Nadia Struiwigh

Over in Sydney, the austere manner of restrictions has meant opportunities to perform to a live crowd are few and far between for Dutch producer, Nadia Struiwigh. In the process, she admits that no live audience interaction has been a huge pause for reflection for her. 

Instead, she’s spent this time experimenting with different platforms and techniques to keep her audience engaged. Back in January, she started her own Twitch channel. Here, she has been able to regularly connect with her fans every day from her studio, sharing live sets, gear reviews and more.

Here is a recent gear review from Nadia’s Twitch stream regarding the Doepfer Dark Energy, her very first synthesizer.

“Jamming! I miss it! I miss the interaction with other people, creating sounds together and getting inspired. It’s such a good way to explore new ways. This is one of the reasons why I started Twitch… the connection with other people.” 

Telling personal stories through an emotionally-charged narrative of experimental, melodic and techno, the self-professed hardware nerd loves the thrill of live performance. She enjoys enabling herself, and others, go inward with her music, to access what it is they are truly feeling. “For me, crying is the most refreshing emotion for me to access because it can root from almost anything… happiness, sadness, surprise, excitement, there are so many, even on the dance floor in the audience, and not having those emotions as a reflection of my sound from other people stunted my spark at times.”

Access to gratitude is often magnified by activating the five senses. Intuitively optimising the sounds around her, this is a value Nadia has been exercising using field recordings. “Music is everywhere around us… something we often forget because of the rush of everyday life, but if you stand and listen attentively with your own two ears, there are so many sounds you can use to create different effects – these are always the most powerful resources we have as a producer. I really like to combine sounds we hear in real life, with electronic, old-school spacey vibes.”

Having just released a beat-driven three-tracker, ‘Oooso’, on Nous’kaler Audio, she acknowledges her relocation down under during the pandemic has been reflected in her sound. “Because of the pandemic, I now start with the kick and the bass. They say it is a more grounded sound, it’s lower and more connected to the earth, quite spiritual almost” she explains. “My compositions are different, but I feel my sound is more complete right now. This year, I have been able to be more present with my sound and observe what it is missing and what I can learn to evolve it more.”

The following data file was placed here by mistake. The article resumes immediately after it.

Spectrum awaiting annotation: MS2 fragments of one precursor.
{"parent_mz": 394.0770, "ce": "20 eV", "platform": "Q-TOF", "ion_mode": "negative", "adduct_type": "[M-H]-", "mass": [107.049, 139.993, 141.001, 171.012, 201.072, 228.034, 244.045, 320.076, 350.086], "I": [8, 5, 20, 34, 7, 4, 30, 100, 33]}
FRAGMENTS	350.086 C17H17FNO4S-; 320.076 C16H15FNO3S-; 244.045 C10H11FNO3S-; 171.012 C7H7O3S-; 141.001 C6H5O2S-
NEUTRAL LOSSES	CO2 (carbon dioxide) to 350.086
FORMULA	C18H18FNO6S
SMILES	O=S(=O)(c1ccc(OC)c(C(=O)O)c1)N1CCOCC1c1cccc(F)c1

Driven by the atmosphere around her, Nadia always transforms her feelings into comprehensible communication. “Music isn’t just what we hear – there is so much more behind it” she adds. This is evidently illustrated within her highly anticipated forthcoming nine-track album, Pax Aurora, also on Nous’klaer Audio, which explores a wealth of ambient and experimental soundscapes using field recordings.

With her new album set to be released next month, we extended the invitation to Nadia, like we did with SAYTEK, to join our How I Play (at home) series. Discussing her live set-up, she shares how she uses each piece of gear in alignment with Ableton.

Flirting with the endless possibilities of her hardware collection, she dives deep into the rich polyphony variability provided by such prized possessions as her Modal Electronics SKULPT Synthesiser and Korg Volca FM amongst others.

Just like the depth articulated in polyphony musical textures, Nadia’s creativity expands far deeper than what the naked eye can see with values of trust, adventure and inner-harmony shine through in every detail of her sound.

Galvanised by connection and grace, Nadia’s first performance back in December, an intimate 25-person live ambient experimental sitting show, allowed the Dutch artist to share her story of 2020 with the crowd… a whirlwind of suppressed euphoria and greyscale sci-fi illustrating mixed cascading emotions she experienced during a year without gigs. 

At a time where progress is moving sporadically – part of the world remains in lockdown, while part begins to enjoy some kind of normalcy – flickers of hope shine through the darkness in the form of the music industry’s communal strength and innovation. Life as we knew it may be on pause for the moment – but just like the charm of live performance, gratitude has the power to remind us of the bigger picture: a post-pandemic future of music and connection. 

How I PlayNadia Struiwighpandemicproducing in a pandemicsaytek